You can’t keep a secret forever.
Family reunions are usually complicated. Frank, Joan, and their children are about to face one of those this year. Each one of them is dealing with complicated but very similar issues, and they’ll must find a way through them, if possible.MY REVIEW
It’s an interesting story. I think I had never read something like this before.
Characters are very complex. They are mysteries to be explored instead of problems to be solved, as I heard somewhere.
There is this common thread that connects the reality each member of the family is going through, so it is evident that the dynamic they all created while living together shaped the way they see life and do things.
My favorite was Lois, though. For some reason I could see something of me in her, as if we had similar personalities. So, her part of the story was the one I liked the most.
However, I must admit that the writing style was a bit confusing sometimes. There were moments when I couldn’t tell which character’s perspective I was reading from; it changed, and I didn’t notice immediately.
Also, there were many issues that, in my opinion, weren’t developed properly. Actually, I have the feeling that I saw the beginning of many independent stories, but none of them got very far.
Characters constantly analyzed their current situations, but they didn’t do much to deal with them, except for some few exceptions.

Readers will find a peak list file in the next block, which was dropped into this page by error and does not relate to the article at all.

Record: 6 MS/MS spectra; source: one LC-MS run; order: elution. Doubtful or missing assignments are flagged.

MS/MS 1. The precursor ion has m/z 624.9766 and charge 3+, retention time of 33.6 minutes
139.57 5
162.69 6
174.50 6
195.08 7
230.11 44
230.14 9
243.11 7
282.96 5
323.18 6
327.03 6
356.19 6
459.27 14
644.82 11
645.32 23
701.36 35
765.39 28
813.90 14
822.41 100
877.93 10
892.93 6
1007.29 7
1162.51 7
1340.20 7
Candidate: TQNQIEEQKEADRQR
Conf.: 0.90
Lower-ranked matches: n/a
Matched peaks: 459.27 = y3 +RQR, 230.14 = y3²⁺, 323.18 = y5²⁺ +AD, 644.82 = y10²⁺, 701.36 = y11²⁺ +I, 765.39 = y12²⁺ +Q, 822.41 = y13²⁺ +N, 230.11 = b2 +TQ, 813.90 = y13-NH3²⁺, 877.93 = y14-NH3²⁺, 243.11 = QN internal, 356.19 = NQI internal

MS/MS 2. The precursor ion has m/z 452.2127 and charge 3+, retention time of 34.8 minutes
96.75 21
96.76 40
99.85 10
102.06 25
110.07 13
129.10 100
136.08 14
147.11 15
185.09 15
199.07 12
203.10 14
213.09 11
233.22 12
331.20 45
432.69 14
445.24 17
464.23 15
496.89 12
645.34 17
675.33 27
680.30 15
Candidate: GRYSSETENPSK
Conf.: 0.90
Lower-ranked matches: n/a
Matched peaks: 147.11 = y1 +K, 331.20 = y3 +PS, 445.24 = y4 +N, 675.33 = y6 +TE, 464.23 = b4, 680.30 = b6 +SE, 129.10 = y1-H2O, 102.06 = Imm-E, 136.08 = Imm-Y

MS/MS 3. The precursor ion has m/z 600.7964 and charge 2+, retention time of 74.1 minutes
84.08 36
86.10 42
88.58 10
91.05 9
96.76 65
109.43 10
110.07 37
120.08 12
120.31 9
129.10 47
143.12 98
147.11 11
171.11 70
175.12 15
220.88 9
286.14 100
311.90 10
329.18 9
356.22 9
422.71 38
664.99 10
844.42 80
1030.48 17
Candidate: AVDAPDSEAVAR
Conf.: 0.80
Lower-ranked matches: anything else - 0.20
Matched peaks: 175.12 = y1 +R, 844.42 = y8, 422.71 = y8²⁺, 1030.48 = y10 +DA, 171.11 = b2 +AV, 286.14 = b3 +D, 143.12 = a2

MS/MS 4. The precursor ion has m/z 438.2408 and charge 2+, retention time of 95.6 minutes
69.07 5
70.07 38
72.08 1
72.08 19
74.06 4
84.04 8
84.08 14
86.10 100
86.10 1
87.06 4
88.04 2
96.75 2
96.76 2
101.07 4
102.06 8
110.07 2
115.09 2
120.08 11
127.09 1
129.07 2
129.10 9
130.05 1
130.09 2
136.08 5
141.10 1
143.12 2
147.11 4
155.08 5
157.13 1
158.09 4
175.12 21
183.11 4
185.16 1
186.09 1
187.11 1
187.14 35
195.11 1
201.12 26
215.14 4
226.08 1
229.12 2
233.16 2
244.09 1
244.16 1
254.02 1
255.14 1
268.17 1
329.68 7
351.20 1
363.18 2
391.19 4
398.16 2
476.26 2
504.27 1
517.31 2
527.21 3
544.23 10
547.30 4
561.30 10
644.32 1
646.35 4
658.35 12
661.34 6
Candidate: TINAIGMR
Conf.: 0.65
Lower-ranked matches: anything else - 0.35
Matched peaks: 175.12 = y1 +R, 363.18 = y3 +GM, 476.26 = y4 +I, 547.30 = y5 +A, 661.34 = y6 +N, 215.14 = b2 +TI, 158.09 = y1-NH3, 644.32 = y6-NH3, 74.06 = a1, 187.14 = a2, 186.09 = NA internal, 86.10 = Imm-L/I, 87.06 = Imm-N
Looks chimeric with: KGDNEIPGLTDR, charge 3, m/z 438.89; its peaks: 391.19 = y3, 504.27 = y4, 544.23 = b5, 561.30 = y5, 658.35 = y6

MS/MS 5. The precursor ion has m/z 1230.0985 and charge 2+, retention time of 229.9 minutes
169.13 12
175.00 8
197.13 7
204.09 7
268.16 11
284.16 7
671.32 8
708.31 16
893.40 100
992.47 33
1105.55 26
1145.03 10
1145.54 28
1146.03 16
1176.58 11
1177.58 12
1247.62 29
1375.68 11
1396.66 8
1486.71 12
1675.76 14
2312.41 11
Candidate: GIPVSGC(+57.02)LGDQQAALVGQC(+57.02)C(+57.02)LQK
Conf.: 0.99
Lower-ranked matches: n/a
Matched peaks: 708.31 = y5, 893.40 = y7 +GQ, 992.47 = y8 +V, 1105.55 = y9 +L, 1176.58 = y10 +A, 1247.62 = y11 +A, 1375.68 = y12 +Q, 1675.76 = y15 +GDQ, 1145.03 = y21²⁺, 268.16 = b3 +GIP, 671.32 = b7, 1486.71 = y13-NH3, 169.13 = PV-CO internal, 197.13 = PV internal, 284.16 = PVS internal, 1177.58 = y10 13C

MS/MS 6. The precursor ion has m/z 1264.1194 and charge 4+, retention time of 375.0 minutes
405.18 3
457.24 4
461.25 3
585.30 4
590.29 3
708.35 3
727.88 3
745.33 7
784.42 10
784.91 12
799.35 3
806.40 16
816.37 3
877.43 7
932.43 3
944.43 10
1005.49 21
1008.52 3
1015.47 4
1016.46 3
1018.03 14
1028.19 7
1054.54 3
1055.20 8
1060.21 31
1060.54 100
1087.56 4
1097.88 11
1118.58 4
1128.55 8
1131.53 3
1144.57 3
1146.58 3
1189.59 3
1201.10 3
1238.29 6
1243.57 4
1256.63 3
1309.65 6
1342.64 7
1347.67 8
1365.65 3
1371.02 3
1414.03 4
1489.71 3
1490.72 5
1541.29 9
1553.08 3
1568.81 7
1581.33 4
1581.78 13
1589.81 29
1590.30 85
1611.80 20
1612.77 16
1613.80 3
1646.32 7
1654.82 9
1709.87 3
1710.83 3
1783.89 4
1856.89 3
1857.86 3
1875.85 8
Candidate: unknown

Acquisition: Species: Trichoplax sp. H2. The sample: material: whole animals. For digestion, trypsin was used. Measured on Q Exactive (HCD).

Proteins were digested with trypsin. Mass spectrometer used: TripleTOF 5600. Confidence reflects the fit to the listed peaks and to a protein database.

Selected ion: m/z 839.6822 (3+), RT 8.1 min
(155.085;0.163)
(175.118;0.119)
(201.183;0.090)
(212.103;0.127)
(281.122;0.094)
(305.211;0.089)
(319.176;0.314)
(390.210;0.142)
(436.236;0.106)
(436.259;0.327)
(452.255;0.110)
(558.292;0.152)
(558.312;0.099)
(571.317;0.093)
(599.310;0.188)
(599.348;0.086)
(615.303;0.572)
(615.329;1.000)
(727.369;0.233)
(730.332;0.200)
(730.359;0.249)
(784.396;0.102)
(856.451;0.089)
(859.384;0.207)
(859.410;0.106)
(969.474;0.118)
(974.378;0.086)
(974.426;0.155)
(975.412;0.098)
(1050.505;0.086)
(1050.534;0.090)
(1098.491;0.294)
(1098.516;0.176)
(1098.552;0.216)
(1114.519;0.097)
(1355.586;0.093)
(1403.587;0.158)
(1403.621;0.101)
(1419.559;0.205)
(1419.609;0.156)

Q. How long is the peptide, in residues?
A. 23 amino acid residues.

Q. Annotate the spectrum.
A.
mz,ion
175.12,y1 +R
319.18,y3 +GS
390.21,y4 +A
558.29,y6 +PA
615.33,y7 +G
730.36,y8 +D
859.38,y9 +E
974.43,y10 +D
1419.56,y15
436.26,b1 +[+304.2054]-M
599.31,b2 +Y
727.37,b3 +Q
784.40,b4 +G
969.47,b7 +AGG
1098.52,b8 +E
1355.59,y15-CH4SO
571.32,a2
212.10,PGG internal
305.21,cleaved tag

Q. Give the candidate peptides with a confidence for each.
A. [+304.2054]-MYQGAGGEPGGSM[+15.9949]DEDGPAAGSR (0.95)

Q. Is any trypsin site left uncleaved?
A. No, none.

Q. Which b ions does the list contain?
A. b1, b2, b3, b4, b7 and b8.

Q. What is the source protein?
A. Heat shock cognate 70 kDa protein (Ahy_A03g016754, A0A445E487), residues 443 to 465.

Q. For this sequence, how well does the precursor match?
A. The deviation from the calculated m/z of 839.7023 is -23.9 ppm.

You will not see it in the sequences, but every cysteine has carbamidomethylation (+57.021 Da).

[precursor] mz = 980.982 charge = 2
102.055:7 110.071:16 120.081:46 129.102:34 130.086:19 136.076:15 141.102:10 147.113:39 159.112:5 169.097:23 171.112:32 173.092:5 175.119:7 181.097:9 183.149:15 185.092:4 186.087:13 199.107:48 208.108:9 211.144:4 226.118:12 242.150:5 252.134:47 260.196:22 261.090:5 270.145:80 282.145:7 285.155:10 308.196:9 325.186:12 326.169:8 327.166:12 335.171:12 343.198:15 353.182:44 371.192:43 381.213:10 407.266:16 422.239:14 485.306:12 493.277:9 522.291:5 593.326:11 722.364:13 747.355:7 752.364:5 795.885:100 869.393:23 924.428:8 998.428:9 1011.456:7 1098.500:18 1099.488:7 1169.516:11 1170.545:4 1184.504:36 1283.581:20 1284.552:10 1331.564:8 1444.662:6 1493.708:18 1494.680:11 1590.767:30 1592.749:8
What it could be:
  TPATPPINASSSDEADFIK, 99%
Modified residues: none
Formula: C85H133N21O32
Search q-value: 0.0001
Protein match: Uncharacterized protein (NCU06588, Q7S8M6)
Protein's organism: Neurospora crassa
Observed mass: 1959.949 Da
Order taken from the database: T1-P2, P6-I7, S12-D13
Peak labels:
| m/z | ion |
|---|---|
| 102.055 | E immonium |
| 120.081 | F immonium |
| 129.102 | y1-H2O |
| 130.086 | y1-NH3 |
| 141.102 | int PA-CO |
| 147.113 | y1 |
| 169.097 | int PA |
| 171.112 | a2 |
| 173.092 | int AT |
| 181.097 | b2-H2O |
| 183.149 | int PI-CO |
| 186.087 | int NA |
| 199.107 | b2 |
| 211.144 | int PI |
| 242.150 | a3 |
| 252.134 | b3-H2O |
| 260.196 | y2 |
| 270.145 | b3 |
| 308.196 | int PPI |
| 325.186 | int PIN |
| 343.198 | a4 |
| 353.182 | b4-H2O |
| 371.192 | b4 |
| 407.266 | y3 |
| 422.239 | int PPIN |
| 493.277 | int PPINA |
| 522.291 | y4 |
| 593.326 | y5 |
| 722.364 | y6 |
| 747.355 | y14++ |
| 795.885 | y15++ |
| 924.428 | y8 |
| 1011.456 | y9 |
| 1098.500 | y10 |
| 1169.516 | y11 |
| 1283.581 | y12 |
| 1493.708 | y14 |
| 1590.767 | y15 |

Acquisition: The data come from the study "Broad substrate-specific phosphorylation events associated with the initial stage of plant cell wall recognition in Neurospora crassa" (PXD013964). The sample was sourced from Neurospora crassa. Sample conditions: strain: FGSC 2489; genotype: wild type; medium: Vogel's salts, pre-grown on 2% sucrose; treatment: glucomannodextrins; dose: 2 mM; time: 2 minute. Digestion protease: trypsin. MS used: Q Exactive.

Basically, I believe the general concept of the book was interesting, but at the end I had more questions than answers. That might have been intentional, but it kind of bothered me that I didn’t know much of anything after reading the entire thing.
I wouldn’t say I didn’t like it; it’s just that I wish I had seen more. Stories progress as their characters make decisions, and that’s the one thing they didn’t do very often in this book.
**I received a copy of this book from Apollo through NetGalley in exchange for my honest review. All opinions expressed are my own**FAVORITE QUOTES
+ “Real truth came from the silences. From the lack of words.”
+ “Lois knew Nick’s forgiveness was not a done deal. It was, and would remain, a work-in-progress.”
+ ‘I want to tell you something,’ he said. ‘No, you don’t.’
‘If you wanted to tell me something, you’d just tell me,’ she said … ‘This preamble means you’re either scared to tell me or you don’t know how to.’
+”… she wished she too was a stain. A stain was never welcome, but eventually it was accepted, and then forgotten about.”ABOUT THE AUTHOR
Sarah Françoise is a French-British writer and translator currently living in Brooklyn, NYC. Her writing has appeared in Joyland, Bone Bouquet, Hobart and Poor Claudia.